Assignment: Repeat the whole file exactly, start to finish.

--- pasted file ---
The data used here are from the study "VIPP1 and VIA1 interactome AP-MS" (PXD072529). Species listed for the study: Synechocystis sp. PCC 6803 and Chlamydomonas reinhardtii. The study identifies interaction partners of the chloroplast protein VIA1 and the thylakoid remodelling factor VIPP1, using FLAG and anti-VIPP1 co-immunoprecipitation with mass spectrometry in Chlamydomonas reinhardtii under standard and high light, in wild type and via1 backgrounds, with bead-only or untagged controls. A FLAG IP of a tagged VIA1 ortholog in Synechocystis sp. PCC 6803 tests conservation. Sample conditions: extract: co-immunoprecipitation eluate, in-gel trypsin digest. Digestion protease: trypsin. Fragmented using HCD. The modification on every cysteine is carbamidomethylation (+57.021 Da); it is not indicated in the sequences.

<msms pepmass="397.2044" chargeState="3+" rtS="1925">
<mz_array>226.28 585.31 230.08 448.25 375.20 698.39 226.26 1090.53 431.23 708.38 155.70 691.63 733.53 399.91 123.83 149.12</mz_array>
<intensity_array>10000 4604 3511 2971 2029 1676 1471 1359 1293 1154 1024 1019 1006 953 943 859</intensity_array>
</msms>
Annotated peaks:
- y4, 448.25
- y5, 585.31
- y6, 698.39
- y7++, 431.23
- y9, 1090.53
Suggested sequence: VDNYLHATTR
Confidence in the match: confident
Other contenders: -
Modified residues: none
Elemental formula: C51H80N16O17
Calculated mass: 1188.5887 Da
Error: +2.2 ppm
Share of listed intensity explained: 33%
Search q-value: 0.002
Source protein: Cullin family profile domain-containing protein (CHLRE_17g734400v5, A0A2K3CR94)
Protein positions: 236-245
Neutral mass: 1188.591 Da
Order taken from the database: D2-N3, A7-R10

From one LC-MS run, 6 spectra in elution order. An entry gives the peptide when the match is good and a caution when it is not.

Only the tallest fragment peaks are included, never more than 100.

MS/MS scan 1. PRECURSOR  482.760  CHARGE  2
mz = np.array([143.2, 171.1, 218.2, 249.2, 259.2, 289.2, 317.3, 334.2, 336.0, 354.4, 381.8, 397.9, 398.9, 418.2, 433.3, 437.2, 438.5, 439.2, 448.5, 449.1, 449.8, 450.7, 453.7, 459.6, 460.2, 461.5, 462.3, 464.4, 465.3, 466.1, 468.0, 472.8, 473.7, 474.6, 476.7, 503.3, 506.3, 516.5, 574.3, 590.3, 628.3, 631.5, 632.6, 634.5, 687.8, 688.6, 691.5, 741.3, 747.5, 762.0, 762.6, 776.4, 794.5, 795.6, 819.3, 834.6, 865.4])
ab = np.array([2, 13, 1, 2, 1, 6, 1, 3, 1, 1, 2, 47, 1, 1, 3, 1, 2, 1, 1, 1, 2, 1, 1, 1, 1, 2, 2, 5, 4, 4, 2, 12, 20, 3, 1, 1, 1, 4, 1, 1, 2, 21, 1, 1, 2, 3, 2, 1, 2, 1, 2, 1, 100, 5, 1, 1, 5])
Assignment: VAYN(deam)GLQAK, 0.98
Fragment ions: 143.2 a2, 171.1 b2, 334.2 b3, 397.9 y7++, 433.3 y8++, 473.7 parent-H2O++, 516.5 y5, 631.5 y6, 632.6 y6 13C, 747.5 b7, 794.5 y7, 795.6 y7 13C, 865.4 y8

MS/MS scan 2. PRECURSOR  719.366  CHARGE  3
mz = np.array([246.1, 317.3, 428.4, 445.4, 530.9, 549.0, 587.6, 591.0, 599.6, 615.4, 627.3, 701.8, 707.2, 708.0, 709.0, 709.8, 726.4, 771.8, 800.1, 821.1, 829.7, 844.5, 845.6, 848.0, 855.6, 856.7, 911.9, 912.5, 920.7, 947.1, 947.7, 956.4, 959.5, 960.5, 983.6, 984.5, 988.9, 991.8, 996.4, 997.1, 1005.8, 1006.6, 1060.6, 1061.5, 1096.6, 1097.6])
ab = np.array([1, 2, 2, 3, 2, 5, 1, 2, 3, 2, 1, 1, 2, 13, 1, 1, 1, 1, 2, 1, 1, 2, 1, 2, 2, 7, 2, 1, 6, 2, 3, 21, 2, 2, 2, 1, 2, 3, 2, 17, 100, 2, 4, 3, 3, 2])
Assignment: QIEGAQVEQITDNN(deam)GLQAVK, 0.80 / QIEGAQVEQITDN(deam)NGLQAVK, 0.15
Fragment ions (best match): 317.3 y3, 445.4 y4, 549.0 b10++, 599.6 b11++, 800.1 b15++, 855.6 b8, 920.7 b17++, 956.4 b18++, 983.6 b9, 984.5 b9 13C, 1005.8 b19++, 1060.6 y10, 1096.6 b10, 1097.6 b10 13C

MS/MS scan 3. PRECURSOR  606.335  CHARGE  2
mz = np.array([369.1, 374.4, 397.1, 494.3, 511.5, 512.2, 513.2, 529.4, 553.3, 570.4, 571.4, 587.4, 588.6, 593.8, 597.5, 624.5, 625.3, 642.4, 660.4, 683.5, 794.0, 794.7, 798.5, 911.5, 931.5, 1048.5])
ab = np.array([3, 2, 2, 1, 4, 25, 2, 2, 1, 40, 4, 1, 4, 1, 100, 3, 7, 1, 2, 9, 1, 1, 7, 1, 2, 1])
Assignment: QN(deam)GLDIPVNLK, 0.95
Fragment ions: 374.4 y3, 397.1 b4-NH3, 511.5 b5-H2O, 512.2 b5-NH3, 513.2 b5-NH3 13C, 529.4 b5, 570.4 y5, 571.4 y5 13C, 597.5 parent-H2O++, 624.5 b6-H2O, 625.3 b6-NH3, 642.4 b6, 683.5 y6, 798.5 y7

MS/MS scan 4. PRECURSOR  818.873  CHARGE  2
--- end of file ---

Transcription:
The data used here are from the study "VIPP1 and VIA1 interactome AP-MS" (PXD072529). Species listed for the study: Synechocystis sp. PCC 6803 and Chlamydomonas reinhardtii. The study identifies interaction partners of the chloroplast protein VIA1 and the thylakoid remodelling factor VIPP1, using FLAG and anti-VIPP1 co-immunoprecipitation with mass spectrometry in Chlamydomonas reinhardtii under standard and high light, in wild type and via1 backgrounds, with bead-only or untagged controls. A FLAG IP of a tagged VIA1 ortholog in Synechocystis sp. PCC 6803 tests conservation. Sample conditions: extract: co-immunoprecipitation eluate, in-gel trypsin digest. Digestion protease: trypsin. Fragmented using HCD. The modification on every cysteine is carbamidomethylation (+57.021 Da); it is not indicated in the sequences.

<msms pepmass="397.2044" chargeState="3+" rtS="1925">
<mz_array>226.28 585.31 230.08 448.25 375.20 698.39 226.26 1090.53 431.23 708.38 155.70 691.63 733.53 399.91 123.83 149.12</mz_array>
<intensity_array>10000 4604 3511 2971 2029 1676 1471 1359 1293 1154 1024 1019 1006 953 943 859</intensity_array>
</msms>
Annotated peaks:
- y4, 448.25
- y5, 585.31
- y6, 698.39
- y7++, 431.23
- y9, 1090.53
Suggested sequence: VDNYLHATTR
Confidence in the match: confident
Other contenders: -
Modified residues: none
Elemental formula: C51H80N16O17
Calculated mass: 1188.5887 Da
Error: +2.2 ppm
Share of listed intensity explained: 33%
Search q-value: 0.002
Source protein: Cullin family profile domain-containing protein (CHLRE_17g734400v5, A0A2K3CR94)
Protein positions: 236-245
Neutral mass: 1188.591 Da
Order taken from the database: D2-N3, A7-R10

From one LC-MS run, 6 spectra in elution order. An entry gives the peptide when the match is good and a caution when it is not.

Only the tallest fragment peaks are included, never more than 100.

MS/MS scan 1. PRECURSOR  482.760  CHARGE  2
mz = np.array([143.2, 171.1, 218.2, 249.2, 259.2, 289.2, 317.3, 334.2, 336.0, 354.4, 381.8, 397.9, 398.9, 418.2, 433.3, 437.2, 438.5, 439.2, 448.5, 449.1, 449.8, 450.7, 453.7, 459.6, 460.2, 461.5, 462.3, 464.4, 465.3, 466.1, 468.0, 472.8, 473.7, 474.6, 476.7, 503.3, 506.3, 516.5, 574.3, 590.3, 628.3, 631.5, 632.6, 634.5, 687.8, 688.6, 691.5, 741.3, 747.5, 762.0, 762.6, 776.4, 794.5, 795.6, 819.3, 834.6, 865.4])
ab = np.array([2, 13, 1, 2, 1, 6, 1, 3, 1, 1, 2, 47, 1, 1, 3, 1, 2, 1, 1, 1, 2, 1, 1, 1, 1, 2, 2, 5, 4, 4, 2, 12, 20, 3, 1, 1, 1, 4, 1, 1, 2, 21, 1, 1, 2, 3, 2, 1, 2, 1, 2, 1, 100, 5, 1, 1, 5])
Assignment: VAYN(deam)GLQAK, 0.98
Fragment ions: 143.2 a2, 171.1 b2, 334.2 b3, 397.9 y7++, 433.3 y8++, 473.7 parent-H2O++, 516.5 y5, 631.5 y6, 632.6 y6 13C, 747.5 b7, 794.5 y7, 795.6 y7 13C, 865.4 y8

MS/MS scan 2. PRECURSOR  719.366  CHARGE  3
mz = np.array([246.1, 317.3, 428.4, 445.4, 530.9, 549.0, 587.6, 591.0, 599.6, 615.4, 627.3, 701.8, 707.2, 708.0, 709.0, 709.8, 726.4, 771.8, 800.1, 821.1, 829.7, 844.5, 845.6, 848.0, 855.6, 856.7, 911.9, 912.5, 920.7, 947.1, 947.7, 956.4, 959.5, 960.5, 983.6, 984.5, 988.9, 991.8, 996.4, 997.1, 1005.8, 1006.6, 1060.6, 1061.5, 1096.6, 1097.6])
ab = np.array([1, 2, 2, 3, 2, 5, 1, 2, 3, 2, 1, 1, 2, 13, 1, 1, 1, 1, 2, 1, 1, 2, 1, 2, 2, 7, 2, 1, 6, 2, 3, 21, 2, 2, 2, 1, 2, 3, 2, 17, 100, 2, 4, 3, 3, 2])
Assignment: QIEGAQVEQITDNN(deam)GLQAVK, 0.80 / QIEGAQVEQITDN(deam)NGLQAVK, 0.15
Fragment ions (best match): 317.3 y3, 445.4 y4, 549.0 b10++, 599.6 b11++, 800.1 b15++, 855.6 b8, 920.7 b17++, 956.4 b18++, 983.6 b9, 984.5 b9 13C, 1005.8 b19++, 1060.6 y10, 1096.6 b10, 1097.6 b10 13C

MS/MS scan 3. PRECURSOR  606.335  CHARGE  2
mz = np.array([369.1, 374.4, 397.1, 494.3, 511.5, 512.2, 513.2, 529.4, 553.3, 570.4, 571.4, 587.4, 588.6, 593.8, 597.5, 624.5, 625.3, 642.4, 660.4, 683.5, 794.0, 794.7, 798.5, 911.5, 931.5, 1048.5])
ab = np.array([3, 2, 2, 1, 4, 25, 2, 2, 1, 40, 4, 1, 4, 1, 100, 3, 7, 1, 2, 9, 1, 1, 7, 1, 2, 1])
Assignment: QN(deam)GLDIPVNLK, 0.95
Fragment ions: 374.4 y3, 397.1 b4-NH3, 511.5 b5-H2O, 512.2 b5-NH3, 513.2 b5-NH3 13C, 529.4 b5, 570.4 y5, 571.4 y5 13C, 597.5 parent-H2O++, 624.5 b6-H2O, 625.3 b6-NH3, 642.4 b6, 683.5 y6, 798.5 y7

MS/MS scan 4. PRECURSOR  818.873  CHARGE  2